Returning to the WJE, the major obstacle to convergence of the (r,h) simulations was the accurate description of the concentration gradient near the electrode surface, hence rather high values of N_{GY} were required for satisfactory accuracy. An exponentially expanding grid in the normal co-ordinate mimics the wall-jet concentration profile in (r,h) space reasonably well and has been successfully applied to the RDE^{10}. This may be incorporated into the generic WJE transformation by transforming h through Feldberg's ln(1+ax) expanding grid function:

where and | (8.31) |

The first derivatives are:

(8.32) |

and

(8.33) |

The second derivatives are:

(8.34) |

and

(8.35) |

Again, these can be substituted directly into the finite difference form of the transformed mass transport equation. A simulated concentration profile is shown in Figure 8.14. The transformation packs more nodes close to the electrode surface, so that the curvature of the diffusion layer is reduced in the transformed co-ordinate.

Figure 8.14: Concentration profile in (r,y) space with an expansion parameter of 10. Parameters are: N

Figure 8.15: Convergence plot for (r,h) mapping and the (r,y) mapping with roughly optimal and greater than optimal expansion parameters. Of course as the expansion parameter tends to zero, the mapping tends to the (r,h) case.

Optimisation of the expansion parameter is made awkward by the fact that the
current continually drops with increasing grid expansion, thus unlike the case
with an exponentially expanding normal co-ordinate in the ChE (see section 6.1),
there is no turning point to signify the optimal value. For this example system,
by examining the rate of convergence in the r-co-ordinate, optimal values of
the expansion parameter were found to be around 2.5 (using h_{max}=1),
as shown in Figure 8.15, and since h_{max}
does not need to be varied, this value will suffice for most simulations. The
rate of convergence is considerably accelerated - the number of nodes required
is reduced by a factor of 6 in this case. The main advantage of this transformation,
however, is when fast kinetics are simulated, since it concentrates nodes in
the reaction layer. Of course the exponential function only roughly approximates
the shape of the concentration distribution (consider the linearity near the
electrode surface in Figure 8.10). It might be possible to construct a more
efficient (at least for an electron transfer) closed-space transformation for
the normal co-ordinate based on the Hale transformation for the RDE (see section
7.2).

It is shown in Appendix 4 that under a 1^{st} order convection approximation, the dimensionless current is a sole function of the shear-rate Peclet number, P_{s}. In this section WJE simulations in conformal (r,h) space are used to quantify this relationship. At high Peclet numbers, this should limit to Levich behaviour. The departure from Levich behaviour at lower Peclet numbers allows a quantitative assessment of the importance of radial diffusion. Simulations were run for the parameters shown in Table 8.3.

Kinematic viscosity | n | 8.9x10^{-3} cm^{2}s^{-1} |

Diffusion coefficient | D | 3.2x10^{-6} cm^{2}s^{-1} |

Electrode Radius | r_{e} | 4.025x10^{-1} cm |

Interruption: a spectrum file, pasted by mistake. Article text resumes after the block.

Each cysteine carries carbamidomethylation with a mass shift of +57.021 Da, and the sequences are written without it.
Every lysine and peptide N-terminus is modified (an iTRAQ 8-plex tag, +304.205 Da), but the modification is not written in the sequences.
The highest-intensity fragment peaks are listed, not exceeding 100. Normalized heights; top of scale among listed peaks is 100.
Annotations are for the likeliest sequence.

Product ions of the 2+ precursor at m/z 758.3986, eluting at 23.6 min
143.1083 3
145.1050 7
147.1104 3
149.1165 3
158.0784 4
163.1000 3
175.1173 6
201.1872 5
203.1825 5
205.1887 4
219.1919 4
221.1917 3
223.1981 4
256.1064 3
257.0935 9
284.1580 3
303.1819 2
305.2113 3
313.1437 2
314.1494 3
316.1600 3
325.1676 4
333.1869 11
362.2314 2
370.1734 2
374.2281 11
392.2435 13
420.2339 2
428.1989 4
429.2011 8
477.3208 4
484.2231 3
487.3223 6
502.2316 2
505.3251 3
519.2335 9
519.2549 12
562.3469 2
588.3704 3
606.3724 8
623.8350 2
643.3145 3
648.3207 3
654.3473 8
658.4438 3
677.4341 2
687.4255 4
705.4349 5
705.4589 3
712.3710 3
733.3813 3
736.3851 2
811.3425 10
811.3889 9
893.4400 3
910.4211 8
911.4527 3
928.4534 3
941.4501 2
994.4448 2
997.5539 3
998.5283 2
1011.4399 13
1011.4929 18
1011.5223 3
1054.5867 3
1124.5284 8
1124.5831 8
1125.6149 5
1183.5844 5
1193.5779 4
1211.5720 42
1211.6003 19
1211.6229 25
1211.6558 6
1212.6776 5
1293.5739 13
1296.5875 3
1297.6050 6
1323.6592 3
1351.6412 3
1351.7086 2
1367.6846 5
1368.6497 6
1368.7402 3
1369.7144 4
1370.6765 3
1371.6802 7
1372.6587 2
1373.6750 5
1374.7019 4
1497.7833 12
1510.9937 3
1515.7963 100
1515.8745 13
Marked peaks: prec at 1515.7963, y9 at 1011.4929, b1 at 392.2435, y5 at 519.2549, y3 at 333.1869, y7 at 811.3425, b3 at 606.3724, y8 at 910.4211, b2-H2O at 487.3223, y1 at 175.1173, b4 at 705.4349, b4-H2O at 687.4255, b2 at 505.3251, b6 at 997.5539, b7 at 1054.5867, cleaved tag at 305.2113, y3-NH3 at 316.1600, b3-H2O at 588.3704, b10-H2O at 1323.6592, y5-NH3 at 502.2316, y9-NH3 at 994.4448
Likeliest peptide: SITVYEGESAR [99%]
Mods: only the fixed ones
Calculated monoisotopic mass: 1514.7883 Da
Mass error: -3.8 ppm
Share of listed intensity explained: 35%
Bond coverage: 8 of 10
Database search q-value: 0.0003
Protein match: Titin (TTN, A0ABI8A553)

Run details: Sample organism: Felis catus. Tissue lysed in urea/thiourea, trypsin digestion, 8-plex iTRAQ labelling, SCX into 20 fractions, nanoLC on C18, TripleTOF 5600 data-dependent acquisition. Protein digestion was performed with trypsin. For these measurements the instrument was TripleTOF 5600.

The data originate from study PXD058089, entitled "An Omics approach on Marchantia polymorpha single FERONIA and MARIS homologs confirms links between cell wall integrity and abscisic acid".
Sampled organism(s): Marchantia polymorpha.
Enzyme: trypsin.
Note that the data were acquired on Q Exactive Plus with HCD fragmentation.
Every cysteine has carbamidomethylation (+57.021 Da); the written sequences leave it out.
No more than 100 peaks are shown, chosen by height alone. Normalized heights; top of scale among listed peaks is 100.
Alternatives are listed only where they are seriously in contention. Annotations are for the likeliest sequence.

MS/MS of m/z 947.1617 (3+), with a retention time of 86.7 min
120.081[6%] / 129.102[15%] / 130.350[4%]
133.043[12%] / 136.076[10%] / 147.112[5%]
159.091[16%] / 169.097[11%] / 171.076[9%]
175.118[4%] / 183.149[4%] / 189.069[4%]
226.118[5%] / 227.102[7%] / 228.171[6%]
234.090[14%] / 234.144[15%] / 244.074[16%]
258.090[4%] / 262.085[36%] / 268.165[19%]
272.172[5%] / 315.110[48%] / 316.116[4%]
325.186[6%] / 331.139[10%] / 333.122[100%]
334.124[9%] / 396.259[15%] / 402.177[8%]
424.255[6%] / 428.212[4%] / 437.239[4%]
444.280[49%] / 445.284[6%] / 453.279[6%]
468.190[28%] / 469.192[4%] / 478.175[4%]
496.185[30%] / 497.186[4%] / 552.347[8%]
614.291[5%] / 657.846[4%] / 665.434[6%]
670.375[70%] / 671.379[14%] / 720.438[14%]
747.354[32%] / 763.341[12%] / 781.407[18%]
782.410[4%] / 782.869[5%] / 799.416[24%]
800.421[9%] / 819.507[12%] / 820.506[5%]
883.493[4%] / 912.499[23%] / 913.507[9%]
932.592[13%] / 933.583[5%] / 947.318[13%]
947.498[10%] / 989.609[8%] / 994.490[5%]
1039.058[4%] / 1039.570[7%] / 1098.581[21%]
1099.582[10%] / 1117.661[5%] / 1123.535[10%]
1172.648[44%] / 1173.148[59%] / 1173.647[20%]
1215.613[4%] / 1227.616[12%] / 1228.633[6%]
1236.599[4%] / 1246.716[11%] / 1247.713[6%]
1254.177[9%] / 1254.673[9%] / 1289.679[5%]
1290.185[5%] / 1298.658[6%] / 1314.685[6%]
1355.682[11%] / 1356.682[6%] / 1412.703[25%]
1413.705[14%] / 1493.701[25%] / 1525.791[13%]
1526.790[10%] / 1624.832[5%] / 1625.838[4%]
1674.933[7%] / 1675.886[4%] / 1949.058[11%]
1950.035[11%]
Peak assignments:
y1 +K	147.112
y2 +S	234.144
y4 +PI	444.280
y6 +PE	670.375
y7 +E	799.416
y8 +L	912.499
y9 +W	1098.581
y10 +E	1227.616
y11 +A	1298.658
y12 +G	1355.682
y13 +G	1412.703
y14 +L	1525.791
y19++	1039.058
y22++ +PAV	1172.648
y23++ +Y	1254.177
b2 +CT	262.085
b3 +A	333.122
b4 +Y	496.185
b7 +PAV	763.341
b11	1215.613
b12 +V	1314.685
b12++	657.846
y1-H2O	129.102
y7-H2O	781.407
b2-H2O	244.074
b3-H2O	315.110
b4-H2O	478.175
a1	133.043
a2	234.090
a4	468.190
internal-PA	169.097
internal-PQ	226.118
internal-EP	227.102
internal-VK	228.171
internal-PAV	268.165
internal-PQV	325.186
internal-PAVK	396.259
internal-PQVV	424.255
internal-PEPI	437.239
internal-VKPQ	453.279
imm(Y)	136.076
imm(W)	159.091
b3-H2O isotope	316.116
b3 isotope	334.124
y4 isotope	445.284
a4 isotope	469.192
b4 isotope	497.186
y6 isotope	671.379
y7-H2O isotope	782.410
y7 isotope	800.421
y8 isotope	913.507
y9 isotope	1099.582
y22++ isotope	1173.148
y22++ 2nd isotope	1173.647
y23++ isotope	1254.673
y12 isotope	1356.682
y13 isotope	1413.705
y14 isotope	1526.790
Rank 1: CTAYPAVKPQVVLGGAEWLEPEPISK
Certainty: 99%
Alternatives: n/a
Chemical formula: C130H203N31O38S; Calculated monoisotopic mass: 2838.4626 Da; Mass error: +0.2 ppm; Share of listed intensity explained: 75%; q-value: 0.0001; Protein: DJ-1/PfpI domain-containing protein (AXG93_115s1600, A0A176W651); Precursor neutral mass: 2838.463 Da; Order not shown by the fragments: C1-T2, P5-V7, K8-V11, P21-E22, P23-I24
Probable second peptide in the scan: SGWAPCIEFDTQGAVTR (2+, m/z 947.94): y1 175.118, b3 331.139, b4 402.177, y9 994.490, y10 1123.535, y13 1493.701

Nozzle radius | r_{jet} | 3.45x10^{-2} cm |

Bulk concentration | [A]_{bulk} | 1x10^{-6} mol cm^{-3} |

Space downstream | l_{d} | 2 |

number of nodes in R | N_{GX} | 641 |

Number of nodes in h | N_{GY} | 641 |

Figure 8.16: Working curve for a simple electron transfer showing the
departure from Levich behaviour at low Peclet numbers due to radial diffusion.
The response of the channel electrode (transformed through an equivalent diffusion
layer thickness - see section 10.3) is also
shown for comparison.

The simulation data is summarised in Figure 8.16, a log-log working curve of dimensionless current vs. Peclet number. The linear Levich region is evident at high Peclet numbers as is the departure from this behaviour due to radial diffusion effects at low Peclet numbers. From the simulation data one may conclude that radial diffusion effects become significant (i.e. augment the current by >1%) below log_{10}Ps = 3.5. The experimentally accessible^{11} range of Peclet numbers span from ca. 1.4 (where radial diffusion augments the current by 11%) up to 9.0 (where the Levich equation is obeyed). Note that the amount of axial diffusion is greater at the equivalent channel microband than radial diffusion at the wall-jet.

Since radial diffusion effects are negligible over most of the experimentally-accessible
range of Peclet numbers, a working curve of the experimental observable vs.
dimensionless rate constant can be used for the analysis of most kinetic data.
This also allows a solver such as the BI or frontal PKS method (see section
4.5) to be used to conduct these simulations,
saving substantially in CPU time. One problem with using a frontal solver is
the choice of the initial concentration vector corresponding to the jet impinging
on the electrode surface. Both Laevers et al.^{4}
and Compton et al.^{2} used the bulk concentration
in their BI simulations, but Figure 8.10 shows that the concentration is uniform
in h across the disc surface at steady-state. This
means that in a steady-state simulation, if the bulk concentration is used for
the initial concentration vector, the current is artificially augmented and